When talking about animal testing in the cosmetics industry, the main focus is mostly on the EU. In recent years, the focus area has been expanded to China after the media wrote about it more regularly and some cosmetics companies withdrew from China due to legally required animal experiments. Today I would like to think outside the box with you by looking at some other countries in the world and looking at their animal testing policies.
Unfortunately, animal testing in most countries is not yet regulated at all or is very vague. The different countries also have different definitions of “cosmetics”. For example, sunscreens are called cosmetics in Europe and parts of South-East Asia. In other parts of Asia and North America, however, sunscreens are referred to as medicines, medical cosmetics or so-called “special use” cosmetics, which often means extensive animal testing. The situation is very similar, for example, with hair dyes.
In many countries, cosmetic raw materials are covered by the Chemicals Act. Just because the laws for cosmetic products in some countries do not require animal testing, the cosmetic ingredients can or must still be tested in animal testing.
Since March 11, 2013, the sale and import of cosmetic products that have been tested on animals, as well as raw materials used in the production of cosmetic products that have been tested on animals, have been prohibited in the EU. However, testing of ingredients and components is still permitted with exceptions. (see Chemicals Act).
In 2018, the EU Parliament passed a resolution to ban animal testing worldwide. The goal is to achieve this through a diplomatic initiative by 2023.
The Chinese government mandates animal testing for some cosmetic products. This can even be done at random after a company has entered the Chinese market. For this reason, some cosmetic brands have withdrawn from the Chinese market in the past and now sell there, for example, via online mail order or in the Chinese Hong Kong special administrative region.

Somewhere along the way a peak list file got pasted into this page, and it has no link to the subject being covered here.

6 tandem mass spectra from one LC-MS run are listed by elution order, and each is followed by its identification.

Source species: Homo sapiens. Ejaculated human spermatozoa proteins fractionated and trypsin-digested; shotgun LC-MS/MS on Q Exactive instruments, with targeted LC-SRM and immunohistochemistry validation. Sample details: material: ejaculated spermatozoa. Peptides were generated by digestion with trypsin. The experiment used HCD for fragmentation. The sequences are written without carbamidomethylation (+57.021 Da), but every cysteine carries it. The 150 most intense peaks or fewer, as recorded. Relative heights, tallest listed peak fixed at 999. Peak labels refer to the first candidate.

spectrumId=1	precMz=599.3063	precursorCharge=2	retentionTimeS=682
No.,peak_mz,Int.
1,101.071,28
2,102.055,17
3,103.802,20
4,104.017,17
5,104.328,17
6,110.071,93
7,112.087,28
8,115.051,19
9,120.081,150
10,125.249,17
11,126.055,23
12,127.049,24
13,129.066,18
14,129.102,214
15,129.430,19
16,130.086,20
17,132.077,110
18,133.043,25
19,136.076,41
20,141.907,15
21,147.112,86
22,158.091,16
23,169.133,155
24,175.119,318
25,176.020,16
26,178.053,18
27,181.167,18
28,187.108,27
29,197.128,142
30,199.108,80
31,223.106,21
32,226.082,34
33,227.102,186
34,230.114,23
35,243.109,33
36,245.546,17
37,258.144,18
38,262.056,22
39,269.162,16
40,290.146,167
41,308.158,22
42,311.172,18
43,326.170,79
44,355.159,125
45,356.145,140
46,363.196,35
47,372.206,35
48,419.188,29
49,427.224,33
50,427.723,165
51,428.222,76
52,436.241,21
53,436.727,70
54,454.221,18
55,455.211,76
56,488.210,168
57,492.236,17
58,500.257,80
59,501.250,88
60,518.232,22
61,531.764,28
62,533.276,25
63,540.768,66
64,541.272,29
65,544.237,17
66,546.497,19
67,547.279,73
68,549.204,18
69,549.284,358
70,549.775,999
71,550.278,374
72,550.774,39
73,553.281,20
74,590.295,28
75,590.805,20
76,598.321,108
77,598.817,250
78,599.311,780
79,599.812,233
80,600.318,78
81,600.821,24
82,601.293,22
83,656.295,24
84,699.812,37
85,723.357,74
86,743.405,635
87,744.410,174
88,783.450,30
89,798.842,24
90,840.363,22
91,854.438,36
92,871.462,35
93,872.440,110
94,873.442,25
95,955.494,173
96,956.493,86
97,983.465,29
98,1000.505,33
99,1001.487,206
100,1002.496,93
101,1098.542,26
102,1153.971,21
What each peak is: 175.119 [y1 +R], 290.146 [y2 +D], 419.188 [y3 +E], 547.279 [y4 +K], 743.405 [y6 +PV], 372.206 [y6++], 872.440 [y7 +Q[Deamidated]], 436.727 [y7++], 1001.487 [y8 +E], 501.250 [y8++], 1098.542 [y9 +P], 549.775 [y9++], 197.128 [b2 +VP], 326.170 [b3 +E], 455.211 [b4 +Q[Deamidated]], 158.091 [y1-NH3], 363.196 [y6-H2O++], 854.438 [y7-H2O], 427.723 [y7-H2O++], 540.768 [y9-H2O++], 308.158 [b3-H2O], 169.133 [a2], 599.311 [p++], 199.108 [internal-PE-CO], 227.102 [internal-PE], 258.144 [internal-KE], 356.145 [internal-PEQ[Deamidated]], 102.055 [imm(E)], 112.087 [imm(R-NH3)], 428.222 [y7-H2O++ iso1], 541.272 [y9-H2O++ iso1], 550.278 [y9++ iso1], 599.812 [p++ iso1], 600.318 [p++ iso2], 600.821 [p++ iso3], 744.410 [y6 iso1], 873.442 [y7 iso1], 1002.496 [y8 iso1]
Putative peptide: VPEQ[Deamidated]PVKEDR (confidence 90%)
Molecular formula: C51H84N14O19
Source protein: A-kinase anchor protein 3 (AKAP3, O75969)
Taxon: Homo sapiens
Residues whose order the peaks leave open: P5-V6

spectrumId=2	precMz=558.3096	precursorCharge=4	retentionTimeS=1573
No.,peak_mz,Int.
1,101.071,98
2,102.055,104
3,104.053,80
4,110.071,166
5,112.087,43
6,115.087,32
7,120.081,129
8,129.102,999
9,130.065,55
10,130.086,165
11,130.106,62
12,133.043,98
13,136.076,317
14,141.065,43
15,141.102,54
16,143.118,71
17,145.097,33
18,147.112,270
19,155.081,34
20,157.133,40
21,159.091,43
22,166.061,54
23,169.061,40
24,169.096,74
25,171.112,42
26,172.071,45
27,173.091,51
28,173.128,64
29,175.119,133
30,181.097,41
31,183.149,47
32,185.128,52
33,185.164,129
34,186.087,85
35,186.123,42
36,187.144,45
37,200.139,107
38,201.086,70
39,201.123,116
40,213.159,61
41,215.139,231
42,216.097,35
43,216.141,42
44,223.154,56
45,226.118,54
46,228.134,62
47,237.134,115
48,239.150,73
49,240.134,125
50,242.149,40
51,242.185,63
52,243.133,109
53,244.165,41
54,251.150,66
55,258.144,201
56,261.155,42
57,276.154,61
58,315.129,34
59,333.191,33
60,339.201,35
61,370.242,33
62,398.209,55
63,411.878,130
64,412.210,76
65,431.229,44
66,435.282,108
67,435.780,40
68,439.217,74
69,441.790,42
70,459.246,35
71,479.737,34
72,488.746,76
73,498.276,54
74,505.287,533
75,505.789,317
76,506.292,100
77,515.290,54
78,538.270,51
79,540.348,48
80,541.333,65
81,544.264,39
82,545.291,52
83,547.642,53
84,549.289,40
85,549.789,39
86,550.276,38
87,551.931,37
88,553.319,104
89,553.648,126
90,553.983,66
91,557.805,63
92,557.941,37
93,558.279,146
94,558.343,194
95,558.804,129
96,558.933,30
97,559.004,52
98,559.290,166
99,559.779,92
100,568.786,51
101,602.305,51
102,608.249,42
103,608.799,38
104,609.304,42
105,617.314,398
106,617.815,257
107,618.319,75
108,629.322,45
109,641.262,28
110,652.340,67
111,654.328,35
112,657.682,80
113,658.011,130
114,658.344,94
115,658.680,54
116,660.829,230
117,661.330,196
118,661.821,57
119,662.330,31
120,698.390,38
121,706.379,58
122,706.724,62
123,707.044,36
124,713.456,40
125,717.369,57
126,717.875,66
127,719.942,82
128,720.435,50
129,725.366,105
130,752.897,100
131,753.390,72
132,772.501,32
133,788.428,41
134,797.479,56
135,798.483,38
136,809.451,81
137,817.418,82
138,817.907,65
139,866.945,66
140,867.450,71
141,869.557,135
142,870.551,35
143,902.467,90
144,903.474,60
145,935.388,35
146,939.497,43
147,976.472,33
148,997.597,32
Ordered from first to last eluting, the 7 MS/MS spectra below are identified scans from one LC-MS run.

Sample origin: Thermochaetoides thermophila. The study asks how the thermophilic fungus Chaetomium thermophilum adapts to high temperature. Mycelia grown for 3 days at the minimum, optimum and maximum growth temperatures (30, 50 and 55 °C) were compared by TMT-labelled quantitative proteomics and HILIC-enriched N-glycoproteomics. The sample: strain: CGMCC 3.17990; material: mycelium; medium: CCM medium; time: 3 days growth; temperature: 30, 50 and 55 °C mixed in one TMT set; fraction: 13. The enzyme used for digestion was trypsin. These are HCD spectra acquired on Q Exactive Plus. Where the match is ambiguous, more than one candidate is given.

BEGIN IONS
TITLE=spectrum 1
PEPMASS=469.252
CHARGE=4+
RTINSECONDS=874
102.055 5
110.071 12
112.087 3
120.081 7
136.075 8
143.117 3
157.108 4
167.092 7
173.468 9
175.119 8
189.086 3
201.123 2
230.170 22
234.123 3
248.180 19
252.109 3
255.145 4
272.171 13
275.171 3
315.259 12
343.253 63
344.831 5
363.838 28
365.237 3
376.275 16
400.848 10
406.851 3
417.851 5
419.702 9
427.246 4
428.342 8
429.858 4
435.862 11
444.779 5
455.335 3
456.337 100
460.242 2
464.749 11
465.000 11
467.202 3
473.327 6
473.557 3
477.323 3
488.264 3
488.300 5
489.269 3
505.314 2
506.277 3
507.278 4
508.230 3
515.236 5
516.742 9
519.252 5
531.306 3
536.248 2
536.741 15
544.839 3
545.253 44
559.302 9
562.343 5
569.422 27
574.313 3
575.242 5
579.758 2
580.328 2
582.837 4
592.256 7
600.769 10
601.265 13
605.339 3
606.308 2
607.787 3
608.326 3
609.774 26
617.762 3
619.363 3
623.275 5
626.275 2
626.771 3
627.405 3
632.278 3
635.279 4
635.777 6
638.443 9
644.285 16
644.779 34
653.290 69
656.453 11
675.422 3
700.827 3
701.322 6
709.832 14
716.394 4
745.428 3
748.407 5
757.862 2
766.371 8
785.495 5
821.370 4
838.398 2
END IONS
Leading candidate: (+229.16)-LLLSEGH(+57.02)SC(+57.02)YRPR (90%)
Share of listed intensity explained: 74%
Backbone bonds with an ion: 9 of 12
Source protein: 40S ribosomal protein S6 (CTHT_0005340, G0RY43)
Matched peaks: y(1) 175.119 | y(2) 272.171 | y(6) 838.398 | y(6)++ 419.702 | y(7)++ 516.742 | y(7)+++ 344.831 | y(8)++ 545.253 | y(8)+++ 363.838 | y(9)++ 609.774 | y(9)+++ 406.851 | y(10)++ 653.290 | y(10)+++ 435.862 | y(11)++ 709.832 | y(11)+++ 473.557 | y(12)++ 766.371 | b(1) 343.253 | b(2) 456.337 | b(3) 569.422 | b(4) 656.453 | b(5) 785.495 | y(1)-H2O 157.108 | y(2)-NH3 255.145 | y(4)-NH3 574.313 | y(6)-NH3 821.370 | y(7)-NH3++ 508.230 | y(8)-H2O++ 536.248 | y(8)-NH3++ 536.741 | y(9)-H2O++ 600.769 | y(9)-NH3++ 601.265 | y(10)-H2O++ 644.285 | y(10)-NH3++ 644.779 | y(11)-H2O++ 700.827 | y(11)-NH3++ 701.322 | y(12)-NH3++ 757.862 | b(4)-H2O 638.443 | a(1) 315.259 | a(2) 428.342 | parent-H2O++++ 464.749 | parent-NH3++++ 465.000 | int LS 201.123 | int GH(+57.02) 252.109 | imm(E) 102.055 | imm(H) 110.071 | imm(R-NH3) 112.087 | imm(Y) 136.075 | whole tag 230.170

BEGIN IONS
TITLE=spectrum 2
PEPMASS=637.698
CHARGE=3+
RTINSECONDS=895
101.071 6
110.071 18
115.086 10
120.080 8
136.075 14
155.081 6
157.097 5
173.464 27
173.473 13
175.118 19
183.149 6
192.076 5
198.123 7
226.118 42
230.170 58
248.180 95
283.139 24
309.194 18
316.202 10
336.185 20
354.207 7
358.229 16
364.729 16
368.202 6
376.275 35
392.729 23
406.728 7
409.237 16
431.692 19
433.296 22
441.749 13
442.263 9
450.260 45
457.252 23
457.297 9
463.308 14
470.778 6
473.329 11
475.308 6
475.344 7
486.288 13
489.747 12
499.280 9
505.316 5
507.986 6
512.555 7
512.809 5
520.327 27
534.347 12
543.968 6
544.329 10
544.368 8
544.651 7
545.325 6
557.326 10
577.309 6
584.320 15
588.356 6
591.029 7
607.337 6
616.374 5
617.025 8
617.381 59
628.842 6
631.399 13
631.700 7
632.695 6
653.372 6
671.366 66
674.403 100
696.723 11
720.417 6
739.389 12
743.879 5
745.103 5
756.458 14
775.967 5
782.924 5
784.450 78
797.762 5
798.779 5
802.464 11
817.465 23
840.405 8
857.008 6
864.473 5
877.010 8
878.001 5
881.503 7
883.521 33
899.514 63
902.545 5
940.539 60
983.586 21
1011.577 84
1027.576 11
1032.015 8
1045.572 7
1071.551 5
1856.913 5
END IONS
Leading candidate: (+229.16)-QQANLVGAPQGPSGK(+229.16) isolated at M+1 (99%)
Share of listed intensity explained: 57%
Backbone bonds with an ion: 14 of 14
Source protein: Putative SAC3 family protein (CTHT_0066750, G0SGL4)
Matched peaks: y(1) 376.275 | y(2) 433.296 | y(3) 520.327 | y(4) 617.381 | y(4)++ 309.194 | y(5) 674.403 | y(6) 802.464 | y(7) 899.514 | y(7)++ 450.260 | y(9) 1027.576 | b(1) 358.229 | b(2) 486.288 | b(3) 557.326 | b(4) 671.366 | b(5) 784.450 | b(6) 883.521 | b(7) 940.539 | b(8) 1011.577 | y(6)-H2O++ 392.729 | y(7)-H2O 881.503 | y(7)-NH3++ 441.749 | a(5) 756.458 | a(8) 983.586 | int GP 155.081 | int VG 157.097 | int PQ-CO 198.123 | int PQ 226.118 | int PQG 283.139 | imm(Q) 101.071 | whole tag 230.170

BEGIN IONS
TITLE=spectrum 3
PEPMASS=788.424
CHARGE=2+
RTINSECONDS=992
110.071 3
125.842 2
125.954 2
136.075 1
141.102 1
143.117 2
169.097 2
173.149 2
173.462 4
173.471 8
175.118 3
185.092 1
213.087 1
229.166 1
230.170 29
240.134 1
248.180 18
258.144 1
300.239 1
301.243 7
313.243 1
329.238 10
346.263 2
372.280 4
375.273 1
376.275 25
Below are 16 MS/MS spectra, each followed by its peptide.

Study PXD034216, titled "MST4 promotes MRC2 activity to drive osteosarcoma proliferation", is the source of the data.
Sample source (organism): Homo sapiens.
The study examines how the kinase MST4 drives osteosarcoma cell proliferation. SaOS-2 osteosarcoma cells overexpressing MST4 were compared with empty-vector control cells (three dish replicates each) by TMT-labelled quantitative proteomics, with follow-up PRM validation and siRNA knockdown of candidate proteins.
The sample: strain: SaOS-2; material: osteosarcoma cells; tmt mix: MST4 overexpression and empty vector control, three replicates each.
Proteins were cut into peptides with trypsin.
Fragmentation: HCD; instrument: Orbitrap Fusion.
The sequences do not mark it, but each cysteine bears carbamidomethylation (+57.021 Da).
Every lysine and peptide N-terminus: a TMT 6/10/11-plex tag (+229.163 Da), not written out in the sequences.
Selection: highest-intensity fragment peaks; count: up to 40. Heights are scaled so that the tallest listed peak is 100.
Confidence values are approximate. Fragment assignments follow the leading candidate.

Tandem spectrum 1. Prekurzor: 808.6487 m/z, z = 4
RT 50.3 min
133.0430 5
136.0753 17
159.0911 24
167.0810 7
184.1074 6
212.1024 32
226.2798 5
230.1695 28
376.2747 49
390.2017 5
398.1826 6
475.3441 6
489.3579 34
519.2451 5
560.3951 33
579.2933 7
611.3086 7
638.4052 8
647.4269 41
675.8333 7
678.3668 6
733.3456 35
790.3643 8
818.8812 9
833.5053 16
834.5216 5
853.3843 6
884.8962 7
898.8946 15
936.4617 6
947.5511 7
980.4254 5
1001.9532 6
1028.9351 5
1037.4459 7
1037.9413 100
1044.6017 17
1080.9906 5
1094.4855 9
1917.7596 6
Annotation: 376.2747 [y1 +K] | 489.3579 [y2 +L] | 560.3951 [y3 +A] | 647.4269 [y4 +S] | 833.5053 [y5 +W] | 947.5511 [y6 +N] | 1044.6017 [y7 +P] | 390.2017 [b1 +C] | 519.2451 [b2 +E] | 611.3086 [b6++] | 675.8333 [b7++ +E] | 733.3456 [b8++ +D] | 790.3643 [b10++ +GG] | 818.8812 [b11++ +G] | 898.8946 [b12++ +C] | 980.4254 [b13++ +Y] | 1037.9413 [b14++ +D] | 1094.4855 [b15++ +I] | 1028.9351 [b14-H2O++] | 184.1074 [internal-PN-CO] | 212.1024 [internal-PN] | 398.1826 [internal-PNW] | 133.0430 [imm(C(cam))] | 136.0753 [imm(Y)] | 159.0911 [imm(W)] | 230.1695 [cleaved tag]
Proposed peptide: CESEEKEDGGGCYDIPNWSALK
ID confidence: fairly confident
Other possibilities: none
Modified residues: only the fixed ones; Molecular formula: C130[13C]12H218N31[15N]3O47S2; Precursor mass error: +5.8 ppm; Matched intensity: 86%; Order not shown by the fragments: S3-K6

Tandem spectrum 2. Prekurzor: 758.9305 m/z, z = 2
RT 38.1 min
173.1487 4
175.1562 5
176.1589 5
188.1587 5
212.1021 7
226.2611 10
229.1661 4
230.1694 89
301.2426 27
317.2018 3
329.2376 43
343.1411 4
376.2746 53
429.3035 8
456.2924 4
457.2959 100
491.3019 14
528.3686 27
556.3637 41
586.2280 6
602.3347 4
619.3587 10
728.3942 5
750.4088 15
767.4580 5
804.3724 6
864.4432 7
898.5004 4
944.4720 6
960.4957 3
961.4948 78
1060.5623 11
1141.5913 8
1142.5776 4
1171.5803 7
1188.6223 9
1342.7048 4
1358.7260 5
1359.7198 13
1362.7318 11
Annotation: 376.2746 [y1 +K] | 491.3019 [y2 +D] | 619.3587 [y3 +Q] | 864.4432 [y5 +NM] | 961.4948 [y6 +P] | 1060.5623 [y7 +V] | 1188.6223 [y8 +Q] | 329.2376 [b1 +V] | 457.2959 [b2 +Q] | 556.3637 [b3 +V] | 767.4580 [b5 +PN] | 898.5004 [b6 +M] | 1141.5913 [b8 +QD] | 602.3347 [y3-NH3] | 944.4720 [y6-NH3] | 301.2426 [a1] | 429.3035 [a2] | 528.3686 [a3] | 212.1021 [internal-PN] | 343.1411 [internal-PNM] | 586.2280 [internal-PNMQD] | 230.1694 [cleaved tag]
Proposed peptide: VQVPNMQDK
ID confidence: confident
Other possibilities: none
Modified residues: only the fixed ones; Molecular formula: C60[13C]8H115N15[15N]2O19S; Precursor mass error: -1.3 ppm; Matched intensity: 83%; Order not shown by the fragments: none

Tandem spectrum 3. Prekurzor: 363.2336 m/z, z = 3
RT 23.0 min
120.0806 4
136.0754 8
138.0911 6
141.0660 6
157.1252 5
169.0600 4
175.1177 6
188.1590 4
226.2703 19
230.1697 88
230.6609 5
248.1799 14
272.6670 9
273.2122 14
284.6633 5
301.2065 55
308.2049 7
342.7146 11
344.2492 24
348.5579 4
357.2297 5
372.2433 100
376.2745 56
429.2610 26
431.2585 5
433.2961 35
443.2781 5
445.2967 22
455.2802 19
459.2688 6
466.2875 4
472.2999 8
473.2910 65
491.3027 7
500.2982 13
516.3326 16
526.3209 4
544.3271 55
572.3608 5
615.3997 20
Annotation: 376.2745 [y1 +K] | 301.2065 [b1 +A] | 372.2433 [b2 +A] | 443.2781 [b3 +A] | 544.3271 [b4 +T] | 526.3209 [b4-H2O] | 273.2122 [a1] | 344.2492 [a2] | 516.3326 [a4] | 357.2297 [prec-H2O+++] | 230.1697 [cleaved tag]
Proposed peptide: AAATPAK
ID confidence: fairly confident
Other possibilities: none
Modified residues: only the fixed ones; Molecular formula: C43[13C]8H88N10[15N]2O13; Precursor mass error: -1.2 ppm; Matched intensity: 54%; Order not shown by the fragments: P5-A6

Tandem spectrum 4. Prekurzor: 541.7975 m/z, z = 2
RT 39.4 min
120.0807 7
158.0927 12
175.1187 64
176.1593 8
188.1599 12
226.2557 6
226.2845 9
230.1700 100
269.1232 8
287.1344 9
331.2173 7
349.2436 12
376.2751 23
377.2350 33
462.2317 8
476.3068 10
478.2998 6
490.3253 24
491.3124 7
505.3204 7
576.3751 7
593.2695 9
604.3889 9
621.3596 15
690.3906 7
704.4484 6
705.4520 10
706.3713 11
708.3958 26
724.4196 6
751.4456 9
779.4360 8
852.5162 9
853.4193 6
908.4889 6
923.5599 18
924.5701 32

The Minister of Health of Ukraine announced in August 2019 that the cosmetics regulation will be adapted to that of the EU. This means the end of animal testing for cosmetics in Ukraine and is a great success. At the same time, cosmetic products are becoming safer since only 400 substances were previously legally prohibited for use in cosmetic products. With the new cosmetics regulation, the number increases to 1383. The manufacturers are given 18 months to convert their production. This step is one of the conditions of the Association Agreement between the European Union and Ukraine of 2014. The goal of Ukraine is to become a full member of the EU by about 2025.
Testing of finished cosmetic products (including household cleaning products and toiletries) in animal experiments has been prohibited in Israel since 2007. Since January 2013 there has also been a ban on sales within Israel if products from abroad have been tested in animal experiments. The ban does not yet apply to raw materials, but only to the finished product.
The United States introduced the Humane Cosmetics Act in 2015 to ban animal testing for cosmetics, but unfortunately has not yet implemented it. Testing cosmetic products is not required by law, but is still done for new ingredients and for medical products like sunscreen. The Cosmetics Regulation has been under discussion since 2017.
Animal testing for cosmetics (import and sale) is now banned in the following 5 US states: Illinois, California, New York, Virginia and New Jersey.
For example, California: On August 31, California MPs unanimously voted to ban animal testing for cosmetics. The California Cruelty-Free Cosmetics Act prohibits cosmetics manufacturers from importing and selling cosmetic products that have been produced through animal testing. The new law will enter into force on January 1, 2020.
The Turkish Cosmetics Ordinance was extended by an article on January 15, 2016. Since then, animal testing for cosmetic ingredients or end products has been banned provided there is instead an alternative method that is recognized at EU or OECD level. It should be seen as an approximation of the strict EU law. For example, the ban does not apply to products that have been tested on animals outside of Turkey.
Cruelty Free Cosmetics
If you are looking for cosmetics products that are not tested on animals, you can find an up-to-date list on Switch Life Blog.